And, as happened to so many of us I’m sure, I came across an idea that in the moment seemed more interesting than the one I was planning to use.
See, as December rolls ahead, the end of the year approaches. As a fan of pop culture, and ideas, I get excited because that means the unveiling of a multitude of best of lists. My magazine budget needs a shot in the arm as I grab extra things I don’t normally buy, all because they have some sort of ‘Best of 2016’ list. As well, pretty much everybody with access to the Internet releases their lists. I love them all, even if they make me mad.
A big part of what I love about these lists is that it’s a nice way to reflect on a year. Yes, they’re often crafted well before the year is done. Yes, they’re often biased. Yes, I don’t always have any idea what or who the things in people’s top 10s are, but the reflection is nice. Some of it is written very well too.
So, that made it pretty hard for me to ignore this tweet that popped into my feed.
How we might use this text:
Writing an Introduction- My favorite introductions do more than simply explain what follows the introduction. That is actually something that this piece does rather briefly. We know the conceit, so we don’t need a big explanation.
What it does so well, however, is explain what is important about their list. They admit that much of what they include as the best of 2016 is actually music created in 2015. Though this introduction highlights the difficult nature of 2016, it doesn’t do what I think many other Best of 2016 lists will do, and consider this music a response to 2016.
This introduction is, quite simply, a love letter to music. The important (to me anyway) question is asked, “What purpose does music serve in these times? ” This, in my opinion is the focus of the introduction, not a canned packaging of the list to follow. It does so much more than set up a typical ranked list of music curated by the website’s writers, but it makes a case for listening to, engaging with and writing about music going forth.
I love the idea of giving a text like this our writers, and showing them that they can express their love of a piece of media with a level of importance that we know they feel.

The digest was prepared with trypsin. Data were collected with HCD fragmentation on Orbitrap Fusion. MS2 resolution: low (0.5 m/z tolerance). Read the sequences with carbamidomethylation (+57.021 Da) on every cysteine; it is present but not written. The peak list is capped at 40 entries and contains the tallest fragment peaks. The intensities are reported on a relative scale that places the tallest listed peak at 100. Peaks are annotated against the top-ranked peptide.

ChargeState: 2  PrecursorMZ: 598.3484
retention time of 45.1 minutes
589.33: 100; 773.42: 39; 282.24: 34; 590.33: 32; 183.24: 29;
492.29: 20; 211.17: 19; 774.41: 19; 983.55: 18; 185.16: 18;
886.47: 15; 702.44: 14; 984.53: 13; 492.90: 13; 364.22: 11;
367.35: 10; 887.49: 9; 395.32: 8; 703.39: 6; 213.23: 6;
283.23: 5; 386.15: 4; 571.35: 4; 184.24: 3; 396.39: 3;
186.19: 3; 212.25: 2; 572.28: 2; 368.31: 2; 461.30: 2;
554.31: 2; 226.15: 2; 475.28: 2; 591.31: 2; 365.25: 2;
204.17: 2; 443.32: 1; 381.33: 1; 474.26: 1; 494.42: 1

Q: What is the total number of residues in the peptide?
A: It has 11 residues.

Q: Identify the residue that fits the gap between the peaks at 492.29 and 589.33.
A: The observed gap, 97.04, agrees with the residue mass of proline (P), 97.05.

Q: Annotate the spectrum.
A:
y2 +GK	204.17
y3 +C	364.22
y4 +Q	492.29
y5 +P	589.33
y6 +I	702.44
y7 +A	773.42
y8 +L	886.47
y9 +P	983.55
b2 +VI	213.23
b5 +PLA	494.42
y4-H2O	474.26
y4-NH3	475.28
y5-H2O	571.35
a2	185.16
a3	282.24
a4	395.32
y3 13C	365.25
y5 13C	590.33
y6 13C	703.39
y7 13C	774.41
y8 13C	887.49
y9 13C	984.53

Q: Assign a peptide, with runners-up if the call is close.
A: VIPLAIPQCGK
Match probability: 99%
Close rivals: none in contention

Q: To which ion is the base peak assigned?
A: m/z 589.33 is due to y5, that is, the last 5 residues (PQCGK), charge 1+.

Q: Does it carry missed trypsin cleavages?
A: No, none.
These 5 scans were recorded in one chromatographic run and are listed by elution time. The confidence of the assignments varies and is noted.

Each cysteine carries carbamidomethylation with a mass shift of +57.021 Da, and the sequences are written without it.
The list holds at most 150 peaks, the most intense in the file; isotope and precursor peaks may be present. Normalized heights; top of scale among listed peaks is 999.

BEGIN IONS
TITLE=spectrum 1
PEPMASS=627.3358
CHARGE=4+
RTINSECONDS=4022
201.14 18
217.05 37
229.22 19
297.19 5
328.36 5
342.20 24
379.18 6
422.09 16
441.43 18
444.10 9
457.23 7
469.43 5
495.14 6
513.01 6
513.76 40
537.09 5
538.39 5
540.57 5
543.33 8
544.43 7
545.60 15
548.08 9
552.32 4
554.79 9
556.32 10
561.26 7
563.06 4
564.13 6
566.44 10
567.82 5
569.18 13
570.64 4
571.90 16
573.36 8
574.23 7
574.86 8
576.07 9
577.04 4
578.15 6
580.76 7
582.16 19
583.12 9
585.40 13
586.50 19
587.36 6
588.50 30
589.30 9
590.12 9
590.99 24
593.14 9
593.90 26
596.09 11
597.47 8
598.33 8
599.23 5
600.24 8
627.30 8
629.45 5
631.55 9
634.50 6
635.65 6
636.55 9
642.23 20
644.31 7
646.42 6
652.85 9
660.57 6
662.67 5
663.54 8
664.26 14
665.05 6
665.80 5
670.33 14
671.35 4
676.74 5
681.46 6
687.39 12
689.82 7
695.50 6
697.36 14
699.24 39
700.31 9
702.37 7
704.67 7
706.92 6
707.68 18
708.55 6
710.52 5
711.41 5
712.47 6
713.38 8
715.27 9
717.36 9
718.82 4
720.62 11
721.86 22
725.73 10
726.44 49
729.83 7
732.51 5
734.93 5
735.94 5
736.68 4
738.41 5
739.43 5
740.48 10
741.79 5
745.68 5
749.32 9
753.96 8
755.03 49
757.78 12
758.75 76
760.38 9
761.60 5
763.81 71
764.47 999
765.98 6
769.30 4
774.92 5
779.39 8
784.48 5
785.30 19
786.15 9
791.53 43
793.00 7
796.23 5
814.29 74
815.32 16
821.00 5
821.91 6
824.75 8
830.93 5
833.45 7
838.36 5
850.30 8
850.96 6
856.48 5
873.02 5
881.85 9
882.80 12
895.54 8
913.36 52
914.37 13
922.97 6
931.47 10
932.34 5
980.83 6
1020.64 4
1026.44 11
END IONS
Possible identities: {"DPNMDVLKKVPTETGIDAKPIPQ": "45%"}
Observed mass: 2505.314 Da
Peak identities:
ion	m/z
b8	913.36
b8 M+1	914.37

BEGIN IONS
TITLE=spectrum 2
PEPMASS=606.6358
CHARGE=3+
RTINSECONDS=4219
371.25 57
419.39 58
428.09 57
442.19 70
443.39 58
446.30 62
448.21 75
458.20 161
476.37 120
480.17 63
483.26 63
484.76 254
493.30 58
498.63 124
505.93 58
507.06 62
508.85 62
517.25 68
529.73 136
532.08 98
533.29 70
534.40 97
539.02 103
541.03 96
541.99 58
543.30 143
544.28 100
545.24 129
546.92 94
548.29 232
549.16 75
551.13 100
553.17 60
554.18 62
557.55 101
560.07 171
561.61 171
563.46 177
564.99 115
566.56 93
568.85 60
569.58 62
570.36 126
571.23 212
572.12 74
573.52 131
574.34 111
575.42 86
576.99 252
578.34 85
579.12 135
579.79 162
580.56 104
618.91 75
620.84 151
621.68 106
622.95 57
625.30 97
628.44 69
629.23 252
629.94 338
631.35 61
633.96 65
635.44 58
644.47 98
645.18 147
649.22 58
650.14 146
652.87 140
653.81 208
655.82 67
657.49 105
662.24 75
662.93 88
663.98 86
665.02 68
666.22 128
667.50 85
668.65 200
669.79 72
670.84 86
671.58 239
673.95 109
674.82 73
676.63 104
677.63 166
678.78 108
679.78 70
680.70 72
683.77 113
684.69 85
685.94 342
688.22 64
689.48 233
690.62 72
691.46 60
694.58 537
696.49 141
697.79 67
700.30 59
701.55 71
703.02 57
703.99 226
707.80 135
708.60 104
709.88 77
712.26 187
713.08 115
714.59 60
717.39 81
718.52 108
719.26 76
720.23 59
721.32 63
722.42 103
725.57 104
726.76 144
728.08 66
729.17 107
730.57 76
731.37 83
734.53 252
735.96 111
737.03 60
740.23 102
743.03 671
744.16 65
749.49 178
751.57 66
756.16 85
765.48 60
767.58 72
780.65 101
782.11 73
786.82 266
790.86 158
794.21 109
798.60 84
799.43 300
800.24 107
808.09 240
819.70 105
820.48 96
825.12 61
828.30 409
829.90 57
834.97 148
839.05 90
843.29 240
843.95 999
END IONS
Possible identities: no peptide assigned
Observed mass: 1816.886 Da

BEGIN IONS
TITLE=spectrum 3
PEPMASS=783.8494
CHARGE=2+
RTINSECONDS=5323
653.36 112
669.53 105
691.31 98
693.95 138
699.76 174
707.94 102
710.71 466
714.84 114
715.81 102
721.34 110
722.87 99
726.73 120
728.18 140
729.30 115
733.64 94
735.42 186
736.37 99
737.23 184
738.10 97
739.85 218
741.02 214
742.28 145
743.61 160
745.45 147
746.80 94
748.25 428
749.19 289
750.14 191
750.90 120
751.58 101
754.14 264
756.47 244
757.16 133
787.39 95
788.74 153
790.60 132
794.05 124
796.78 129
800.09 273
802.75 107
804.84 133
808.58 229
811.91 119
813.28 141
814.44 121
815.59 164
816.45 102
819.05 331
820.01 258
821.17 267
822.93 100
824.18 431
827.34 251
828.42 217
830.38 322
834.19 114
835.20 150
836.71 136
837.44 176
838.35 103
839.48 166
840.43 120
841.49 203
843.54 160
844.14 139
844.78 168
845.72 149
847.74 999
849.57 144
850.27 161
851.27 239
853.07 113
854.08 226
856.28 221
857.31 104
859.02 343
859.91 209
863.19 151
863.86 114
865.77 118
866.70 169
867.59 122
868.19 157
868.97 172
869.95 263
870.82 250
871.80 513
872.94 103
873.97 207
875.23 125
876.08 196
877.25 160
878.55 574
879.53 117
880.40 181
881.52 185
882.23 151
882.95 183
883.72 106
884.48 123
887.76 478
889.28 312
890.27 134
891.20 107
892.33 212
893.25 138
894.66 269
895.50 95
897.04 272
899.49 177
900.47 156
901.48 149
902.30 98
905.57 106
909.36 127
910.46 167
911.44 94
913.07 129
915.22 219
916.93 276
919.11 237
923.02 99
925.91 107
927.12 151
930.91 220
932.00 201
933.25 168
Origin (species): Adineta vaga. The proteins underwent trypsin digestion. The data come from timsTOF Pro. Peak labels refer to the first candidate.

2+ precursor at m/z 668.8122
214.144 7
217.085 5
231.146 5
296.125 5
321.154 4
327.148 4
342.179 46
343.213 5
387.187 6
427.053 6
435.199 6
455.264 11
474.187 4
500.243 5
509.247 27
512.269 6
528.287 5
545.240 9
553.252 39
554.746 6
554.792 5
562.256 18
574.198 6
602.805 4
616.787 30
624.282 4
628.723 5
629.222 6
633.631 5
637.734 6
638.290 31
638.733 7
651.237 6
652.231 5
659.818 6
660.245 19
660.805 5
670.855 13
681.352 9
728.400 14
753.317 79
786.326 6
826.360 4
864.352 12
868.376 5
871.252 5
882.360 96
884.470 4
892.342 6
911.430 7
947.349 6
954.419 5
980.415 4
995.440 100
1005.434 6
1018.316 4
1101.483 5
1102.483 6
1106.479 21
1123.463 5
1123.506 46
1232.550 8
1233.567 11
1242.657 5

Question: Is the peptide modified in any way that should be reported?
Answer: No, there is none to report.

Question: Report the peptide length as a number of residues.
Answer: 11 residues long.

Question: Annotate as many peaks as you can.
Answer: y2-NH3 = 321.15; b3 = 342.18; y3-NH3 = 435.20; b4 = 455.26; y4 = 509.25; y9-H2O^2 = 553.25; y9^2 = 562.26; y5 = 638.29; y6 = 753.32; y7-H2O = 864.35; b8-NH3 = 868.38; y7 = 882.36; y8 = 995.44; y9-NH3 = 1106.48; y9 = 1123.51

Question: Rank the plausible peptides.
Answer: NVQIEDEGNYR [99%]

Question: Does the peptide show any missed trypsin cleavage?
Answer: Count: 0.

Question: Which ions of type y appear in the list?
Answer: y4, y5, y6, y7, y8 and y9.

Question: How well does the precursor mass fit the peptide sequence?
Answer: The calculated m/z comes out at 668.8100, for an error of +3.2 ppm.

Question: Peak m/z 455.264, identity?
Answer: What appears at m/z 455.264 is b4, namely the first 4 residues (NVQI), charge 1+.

Reflective Writing- I’ve alluded to this already, but much of this piece is actually about the year that’s wrapping up, in my mind, so much more than music.It reflects on the year we’ve had: “…before the events that have made this year such a strange, challenging, even traumatic one. The sparks that led to this being one of the best years for albums since we started The Quietus in 2008 ignited before Brexit and Trump, the murder of Jo Cox, the rise in British hate crimes, record-breaking increases in global temperatures, the slide of the pound, the growing sense that we’re teetering on the edge of something very grim indeed.” This highlights some of the less than awesome things that 2016 has wrought upon us.
As the piece discusses, art is often created in response to the kinds of events of 2016. “In a world that is increasingly sinking into myopic nationalism and putting up borders, music is a vital, universal force that can unite people, open up the channels of understanding that exist even beyond language..” speaks to music’s role in our society. For music fans, this is important. It also acknowledges that, “This is not to say, of course, that we (as some foolishly and dangerously do) subscribe to the belief that a terrible period in history will produce great music.” which looks forward as well. I love that this statement reflects upon society, and our commentary on art, as well as the notion that the bad stuff that is happening is somehow a good thing.